Hairy Cell Leukemia
Leukemia is a cancer that begins in the hematopoietic (blood-forming) cells of the bone marrow, the soft, spongy inner part of such bones as the skull, pelvis, and backbones. The hematopoietic cells produce three types of blood cells: red, white, and platelets. Red cells carry oxygen to the muscles and provide the body with energy. Platelets are the clotting cells that prevent bleeding. White blood cells are the cells of the immune system. Leukemia occurs when abnormal blood cells reproduce and crowd out normal cells in the bone marrow. Most leukemias are cancers of the white blood cells. Abnormal leukemic cells can spread the cancer to other parts of the body including the lymph nodes, liver, spleen, skin, and central nervous system. (When cancer starts elsewhere and spreads to the bone marrow, it is not leukemia.)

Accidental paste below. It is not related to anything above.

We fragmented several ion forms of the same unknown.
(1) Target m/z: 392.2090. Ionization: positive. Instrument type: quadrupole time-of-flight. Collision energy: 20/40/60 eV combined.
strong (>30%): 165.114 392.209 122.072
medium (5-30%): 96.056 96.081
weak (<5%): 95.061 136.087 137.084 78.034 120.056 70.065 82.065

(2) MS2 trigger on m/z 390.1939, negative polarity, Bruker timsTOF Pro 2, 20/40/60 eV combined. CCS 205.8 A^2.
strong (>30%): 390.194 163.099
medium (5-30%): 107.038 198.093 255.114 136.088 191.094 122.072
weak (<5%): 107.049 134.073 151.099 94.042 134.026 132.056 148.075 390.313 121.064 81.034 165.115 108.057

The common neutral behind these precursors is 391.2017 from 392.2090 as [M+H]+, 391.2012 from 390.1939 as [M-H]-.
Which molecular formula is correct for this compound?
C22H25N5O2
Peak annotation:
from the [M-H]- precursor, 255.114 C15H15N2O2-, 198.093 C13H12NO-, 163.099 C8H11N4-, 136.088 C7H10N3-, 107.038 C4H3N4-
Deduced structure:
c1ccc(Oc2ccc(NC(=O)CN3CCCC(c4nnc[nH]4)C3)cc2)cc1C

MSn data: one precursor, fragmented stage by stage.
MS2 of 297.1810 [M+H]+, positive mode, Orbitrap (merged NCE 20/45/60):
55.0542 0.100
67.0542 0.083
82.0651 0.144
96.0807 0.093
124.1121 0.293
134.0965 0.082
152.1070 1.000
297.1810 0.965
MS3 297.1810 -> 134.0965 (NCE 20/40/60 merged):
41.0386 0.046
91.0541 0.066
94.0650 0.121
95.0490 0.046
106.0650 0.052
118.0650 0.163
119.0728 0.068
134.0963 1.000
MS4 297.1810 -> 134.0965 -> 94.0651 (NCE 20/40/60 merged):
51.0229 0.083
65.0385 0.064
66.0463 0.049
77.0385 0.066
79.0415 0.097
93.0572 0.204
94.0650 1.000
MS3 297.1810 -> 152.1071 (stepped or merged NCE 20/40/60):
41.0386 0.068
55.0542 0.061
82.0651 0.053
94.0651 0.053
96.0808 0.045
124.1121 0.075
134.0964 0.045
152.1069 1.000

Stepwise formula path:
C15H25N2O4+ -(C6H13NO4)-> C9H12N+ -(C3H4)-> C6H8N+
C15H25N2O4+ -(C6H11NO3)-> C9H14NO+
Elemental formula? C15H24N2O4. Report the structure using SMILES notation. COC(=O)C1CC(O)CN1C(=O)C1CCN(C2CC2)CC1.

Leukemia can be acute or chronic (such as hairy cell leukemia), depending on whether the abnormal cells are mature or immature. In chronic leukemia, bone marrow cells mature but they do not function properly and do not fight infections as would normal white blood cells. Because chronic leukemic cells can live much longer than normal white blood cells, chronic leukemia is a slower-forming disease that usually worsens gradually.
Hairy cell leukemia is a slowly progressing cancer of the lymphocytes (white blood cells), but it is treated as a separate disease from chronic lymphocytic leukemia because it has different symptoms and treatments. About 2 percent of leukemias are hairy cell leukemia.